It is time the internet had an online access passport, just like the one we have in the offline world. A verified, unique, secure ID to connect to the internet and to go about our lives and activities in the online world.
Here is how we can design it:
It can have huge implications on online behaviour and the internet economy:
Anonymity brings radical freedom of expression to those who use it in the right manner. But it is increasingly being used as a tool of misinformation and as a weapon of propaganda.
Trolls operating online are probably just regular people in the real, offline world where social norms and sanctions deter them from behaving rudely. But anonymity online releases them from any such inhibition. When there is no consequence to bad behaviour, people often behave much worse than they would otherwise.
In earlier times, the only channels of information for the people were newspapers, radio and TV. The organisations behind them operated in real buildings, cubicles and meeting rooms, their colleagues working within earshot. The industry and the organisational structures served as institutional checks and balances on the content they would put out. Credibility in the industry would be at stake if they wrote something patently false.
But now, social media has given everybody an opinion – no matter how educated – with a channel to broadcast it. This now comes without any of the accountability that comes with operating in the real, offline world.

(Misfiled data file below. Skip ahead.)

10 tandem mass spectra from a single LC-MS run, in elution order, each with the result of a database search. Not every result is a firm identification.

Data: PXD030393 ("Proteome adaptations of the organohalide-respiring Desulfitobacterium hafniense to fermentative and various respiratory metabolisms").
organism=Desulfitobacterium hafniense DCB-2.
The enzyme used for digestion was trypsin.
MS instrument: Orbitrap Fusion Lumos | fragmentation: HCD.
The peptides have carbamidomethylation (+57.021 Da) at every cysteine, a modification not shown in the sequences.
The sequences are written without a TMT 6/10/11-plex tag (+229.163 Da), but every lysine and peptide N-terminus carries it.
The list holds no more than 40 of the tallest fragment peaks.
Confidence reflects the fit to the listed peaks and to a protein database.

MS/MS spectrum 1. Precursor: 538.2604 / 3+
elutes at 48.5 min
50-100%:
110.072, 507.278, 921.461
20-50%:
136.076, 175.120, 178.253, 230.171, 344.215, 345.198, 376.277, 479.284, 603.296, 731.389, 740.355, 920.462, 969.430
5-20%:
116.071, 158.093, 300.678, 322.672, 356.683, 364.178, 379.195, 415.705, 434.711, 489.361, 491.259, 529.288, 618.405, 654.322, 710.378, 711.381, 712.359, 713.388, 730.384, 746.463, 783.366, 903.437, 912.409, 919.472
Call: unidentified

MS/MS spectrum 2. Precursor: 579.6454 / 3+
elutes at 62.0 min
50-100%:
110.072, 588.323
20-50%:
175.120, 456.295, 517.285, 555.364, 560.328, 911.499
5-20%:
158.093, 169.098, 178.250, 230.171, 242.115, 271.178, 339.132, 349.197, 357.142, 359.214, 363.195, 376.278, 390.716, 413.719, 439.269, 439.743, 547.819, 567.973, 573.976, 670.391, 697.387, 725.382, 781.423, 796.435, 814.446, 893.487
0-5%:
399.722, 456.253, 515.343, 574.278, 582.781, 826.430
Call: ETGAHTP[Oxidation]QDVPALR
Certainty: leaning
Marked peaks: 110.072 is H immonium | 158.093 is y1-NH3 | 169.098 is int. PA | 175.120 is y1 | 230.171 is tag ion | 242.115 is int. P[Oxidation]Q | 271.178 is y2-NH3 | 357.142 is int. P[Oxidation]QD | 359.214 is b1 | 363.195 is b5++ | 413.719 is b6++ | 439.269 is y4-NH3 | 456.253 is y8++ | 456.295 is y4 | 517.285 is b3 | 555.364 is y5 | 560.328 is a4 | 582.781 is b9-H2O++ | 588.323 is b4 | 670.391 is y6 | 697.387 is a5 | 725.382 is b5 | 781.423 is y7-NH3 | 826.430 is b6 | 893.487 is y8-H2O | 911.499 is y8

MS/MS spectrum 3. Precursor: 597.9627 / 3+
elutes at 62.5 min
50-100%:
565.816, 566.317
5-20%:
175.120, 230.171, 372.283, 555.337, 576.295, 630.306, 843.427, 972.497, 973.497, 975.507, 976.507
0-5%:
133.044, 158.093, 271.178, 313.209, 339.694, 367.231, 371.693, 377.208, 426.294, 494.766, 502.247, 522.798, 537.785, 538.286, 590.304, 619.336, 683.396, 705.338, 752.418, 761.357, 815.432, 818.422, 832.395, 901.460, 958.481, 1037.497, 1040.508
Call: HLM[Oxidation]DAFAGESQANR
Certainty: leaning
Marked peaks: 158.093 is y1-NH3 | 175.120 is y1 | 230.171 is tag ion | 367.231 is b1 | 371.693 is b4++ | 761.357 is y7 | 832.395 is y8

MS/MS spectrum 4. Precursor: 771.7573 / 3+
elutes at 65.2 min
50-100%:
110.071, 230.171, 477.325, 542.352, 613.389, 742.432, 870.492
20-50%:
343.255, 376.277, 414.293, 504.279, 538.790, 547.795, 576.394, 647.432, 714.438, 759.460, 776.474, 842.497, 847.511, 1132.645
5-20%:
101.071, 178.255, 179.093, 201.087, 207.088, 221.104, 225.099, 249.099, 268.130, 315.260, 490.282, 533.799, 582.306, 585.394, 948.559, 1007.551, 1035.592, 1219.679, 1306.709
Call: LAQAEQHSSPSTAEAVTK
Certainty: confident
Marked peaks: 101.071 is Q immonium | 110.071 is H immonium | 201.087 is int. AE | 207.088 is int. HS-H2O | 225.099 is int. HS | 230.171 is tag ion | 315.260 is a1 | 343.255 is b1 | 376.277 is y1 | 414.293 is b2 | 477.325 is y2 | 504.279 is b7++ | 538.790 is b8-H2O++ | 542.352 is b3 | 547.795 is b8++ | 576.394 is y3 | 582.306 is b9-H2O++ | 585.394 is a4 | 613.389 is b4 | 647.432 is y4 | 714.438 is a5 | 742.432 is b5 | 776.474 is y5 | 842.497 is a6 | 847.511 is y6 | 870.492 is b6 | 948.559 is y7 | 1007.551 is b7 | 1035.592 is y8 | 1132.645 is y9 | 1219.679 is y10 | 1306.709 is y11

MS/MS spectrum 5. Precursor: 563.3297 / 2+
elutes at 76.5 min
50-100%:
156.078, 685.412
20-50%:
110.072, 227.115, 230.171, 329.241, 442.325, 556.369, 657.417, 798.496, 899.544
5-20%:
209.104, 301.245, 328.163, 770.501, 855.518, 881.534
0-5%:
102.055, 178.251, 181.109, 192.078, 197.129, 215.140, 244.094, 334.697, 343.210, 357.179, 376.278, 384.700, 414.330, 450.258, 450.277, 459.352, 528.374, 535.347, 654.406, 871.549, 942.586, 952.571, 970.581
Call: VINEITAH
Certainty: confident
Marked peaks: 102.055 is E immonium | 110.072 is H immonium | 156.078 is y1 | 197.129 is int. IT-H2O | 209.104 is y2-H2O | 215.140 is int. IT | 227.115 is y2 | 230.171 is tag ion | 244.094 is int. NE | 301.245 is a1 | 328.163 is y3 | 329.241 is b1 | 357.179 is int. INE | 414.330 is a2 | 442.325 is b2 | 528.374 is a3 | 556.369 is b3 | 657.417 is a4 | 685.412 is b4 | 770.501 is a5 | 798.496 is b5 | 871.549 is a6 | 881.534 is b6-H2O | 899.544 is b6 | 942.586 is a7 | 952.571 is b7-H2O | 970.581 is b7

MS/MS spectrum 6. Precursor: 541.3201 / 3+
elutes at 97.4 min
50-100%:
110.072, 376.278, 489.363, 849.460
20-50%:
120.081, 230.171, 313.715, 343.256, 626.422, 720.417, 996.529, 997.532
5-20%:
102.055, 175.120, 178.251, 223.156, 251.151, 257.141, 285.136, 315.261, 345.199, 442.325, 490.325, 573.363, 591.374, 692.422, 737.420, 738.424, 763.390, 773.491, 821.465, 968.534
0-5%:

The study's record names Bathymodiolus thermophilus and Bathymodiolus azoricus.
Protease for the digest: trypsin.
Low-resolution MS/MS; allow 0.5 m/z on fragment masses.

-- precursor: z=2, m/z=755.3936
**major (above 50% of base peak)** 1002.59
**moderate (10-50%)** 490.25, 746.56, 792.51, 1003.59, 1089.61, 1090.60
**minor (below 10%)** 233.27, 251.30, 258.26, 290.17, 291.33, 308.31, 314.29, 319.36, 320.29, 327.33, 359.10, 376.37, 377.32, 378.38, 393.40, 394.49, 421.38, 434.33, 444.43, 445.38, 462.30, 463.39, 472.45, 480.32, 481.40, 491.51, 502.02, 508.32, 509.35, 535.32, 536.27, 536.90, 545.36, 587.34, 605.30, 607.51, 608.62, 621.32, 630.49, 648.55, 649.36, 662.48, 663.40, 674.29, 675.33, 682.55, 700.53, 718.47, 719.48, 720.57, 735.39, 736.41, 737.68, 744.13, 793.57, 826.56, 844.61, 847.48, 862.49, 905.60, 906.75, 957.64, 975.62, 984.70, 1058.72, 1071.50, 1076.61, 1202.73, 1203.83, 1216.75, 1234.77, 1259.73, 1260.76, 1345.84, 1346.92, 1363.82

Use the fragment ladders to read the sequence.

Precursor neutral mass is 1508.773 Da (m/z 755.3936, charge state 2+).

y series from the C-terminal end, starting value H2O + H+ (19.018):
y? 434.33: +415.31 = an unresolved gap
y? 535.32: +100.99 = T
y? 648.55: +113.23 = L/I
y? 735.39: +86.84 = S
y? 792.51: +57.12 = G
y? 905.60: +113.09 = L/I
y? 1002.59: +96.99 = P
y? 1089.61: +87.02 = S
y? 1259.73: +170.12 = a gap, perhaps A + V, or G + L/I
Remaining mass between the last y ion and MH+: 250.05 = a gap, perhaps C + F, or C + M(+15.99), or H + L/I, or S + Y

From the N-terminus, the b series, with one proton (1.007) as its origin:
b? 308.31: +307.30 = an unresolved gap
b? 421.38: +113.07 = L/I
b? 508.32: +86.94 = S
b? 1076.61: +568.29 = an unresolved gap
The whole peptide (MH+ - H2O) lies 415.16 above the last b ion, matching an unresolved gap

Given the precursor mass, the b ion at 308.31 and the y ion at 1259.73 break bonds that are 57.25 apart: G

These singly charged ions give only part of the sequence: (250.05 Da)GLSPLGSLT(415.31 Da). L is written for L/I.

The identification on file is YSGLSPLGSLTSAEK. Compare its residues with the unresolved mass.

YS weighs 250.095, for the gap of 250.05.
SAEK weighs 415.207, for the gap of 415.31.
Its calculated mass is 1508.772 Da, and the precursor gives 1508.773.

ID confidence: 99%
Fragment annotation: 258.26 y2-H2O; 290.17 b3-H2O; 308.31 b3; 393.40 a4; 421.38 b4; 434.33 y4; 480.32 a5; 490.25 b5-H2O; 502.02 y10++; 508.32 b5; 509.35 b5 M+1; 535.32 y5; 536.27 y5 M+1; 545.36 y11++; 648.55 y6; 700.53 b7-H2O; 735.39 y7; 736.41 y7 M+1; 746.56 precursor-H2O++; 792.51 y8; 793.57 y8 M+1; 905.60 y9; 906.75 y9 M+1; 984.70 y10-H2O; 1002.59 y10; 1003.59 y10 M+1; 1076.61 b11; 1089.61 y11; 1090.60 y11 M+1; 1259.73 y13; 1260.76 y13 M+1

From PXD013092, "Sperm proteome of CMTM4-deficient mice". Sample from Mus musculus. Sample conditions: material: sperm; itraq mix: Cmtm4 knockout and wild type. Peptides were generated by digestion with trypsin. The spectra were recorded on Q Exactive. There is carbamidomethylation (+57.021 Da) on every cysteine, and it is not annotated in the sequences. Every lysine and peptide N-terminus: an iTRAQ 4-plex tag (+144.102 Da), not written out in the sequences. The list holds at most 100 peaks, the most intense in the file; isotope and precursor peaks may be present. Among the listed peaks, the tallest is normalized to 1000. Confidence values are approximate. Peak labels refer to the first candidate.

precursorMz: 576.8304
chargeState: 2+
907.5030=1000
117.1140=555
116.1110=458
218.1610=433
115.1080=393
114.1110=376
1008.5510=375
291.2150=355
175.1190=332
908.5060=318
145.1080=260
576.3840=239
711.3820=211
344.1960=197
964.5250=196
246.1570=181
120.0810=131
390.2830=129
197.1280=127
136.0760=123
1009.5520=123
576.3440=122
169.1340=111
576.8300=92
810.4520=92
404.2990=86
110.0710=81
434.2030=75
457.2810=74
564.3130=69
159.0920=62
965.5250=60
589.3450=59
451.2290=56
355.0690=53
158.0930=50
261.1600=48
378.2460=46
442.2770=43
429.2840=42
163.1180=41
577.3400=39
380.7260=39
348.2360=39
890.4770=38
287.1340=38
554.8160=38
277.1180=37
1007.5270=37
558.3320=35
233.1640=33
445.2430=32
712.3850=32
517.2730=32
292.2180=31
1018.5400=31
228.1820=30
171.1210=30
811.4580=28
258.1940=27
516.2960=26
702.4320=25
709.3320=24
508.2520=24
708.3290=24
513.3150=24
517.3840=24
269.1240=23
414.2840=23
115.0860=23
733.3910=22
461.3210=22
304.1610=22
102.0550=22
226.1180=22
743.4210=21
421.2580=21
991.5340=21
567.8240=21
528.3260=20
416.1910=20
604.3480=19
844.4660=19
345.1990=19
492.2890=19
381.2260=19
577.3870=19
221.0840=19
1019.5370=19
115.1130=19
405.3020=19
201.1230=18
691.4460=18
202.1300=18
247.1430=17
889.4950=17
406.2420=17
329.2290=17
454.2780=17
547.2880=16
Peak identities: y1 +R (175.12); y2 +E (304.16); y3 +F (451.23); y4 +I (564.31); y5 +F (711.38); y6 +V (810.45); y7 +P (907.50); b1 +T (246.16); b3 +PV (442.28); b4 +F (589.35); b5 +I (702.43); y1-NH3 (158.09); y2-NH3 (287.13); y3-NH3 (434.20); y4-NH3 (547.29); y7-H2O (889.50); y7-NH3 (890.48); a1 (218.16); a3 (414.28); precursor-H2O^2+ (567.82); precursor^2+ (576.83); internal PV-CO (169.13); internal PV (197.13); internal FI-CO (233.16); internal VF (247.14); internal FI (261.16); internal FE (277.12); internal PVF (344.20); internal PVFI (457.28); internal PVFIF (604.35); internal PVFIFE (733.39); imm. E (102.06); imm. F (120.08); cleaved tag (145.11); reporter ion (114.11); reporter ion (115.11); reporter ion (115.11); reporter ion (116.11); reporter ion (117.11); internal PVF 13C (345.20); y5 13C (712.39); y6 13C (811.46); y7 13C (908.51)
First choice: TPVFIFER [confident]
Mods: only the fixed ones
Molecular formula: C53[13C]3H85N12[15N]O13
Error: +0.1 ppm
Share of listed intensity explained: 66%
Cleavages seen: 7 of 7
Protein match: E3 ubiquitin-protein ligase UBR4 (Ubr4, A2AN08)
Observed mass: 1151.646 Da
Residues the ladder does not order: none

There are online websites that are feeding misinformation and venom at an industrial scale to captivate audiences. There are people living in their own realities of “alternative facts”, wherein psychological factors such as confirmation bias and group polarisation have played no small role.
For a debate to have any result, there must be a minimum agreement over basic facts. If facts themselves are in dispute, there can be no consensus over issues. It will lead to a deadlock, suspicion and distrust of the “other” party. Without widespread consensus, our institutions of governance would lose all legitimacy and common acceptability.
Regular surveys are pointing to the same. Trust in the government, media and businesses has been falling. The world today is vulnerable to elected tyrants. If there is to be any return to sanity, there must be an online passport.
Anonymity on the internet is creating a world that could take away our freedom and security rather than expand it. With anonymity, there can be no accountability for one’s actions. Without accountability, our worst instincts would drive our online behaviour. Civilisation began only when we started following rules. How can any rules be enforced if we even tie the action to its doer?
Having an online passport would be the first step towards regulating the online world. It would sound Orwellian to the champions of online privacy. But get the irony of this: life without freedoms as depicted in Orwell’s 1984 would become reality someday, not because government installed mass surveillance systems – but because it didn’t.
If we let the internet continue unfettered, it would lead to a breakdown of all institutions that took centuries to evolve and develop. To sustain the stability and legitimacy of our institutions, and avoid collapse and chaos on a global scale, it is time we fixed this critical design flaw of the internet.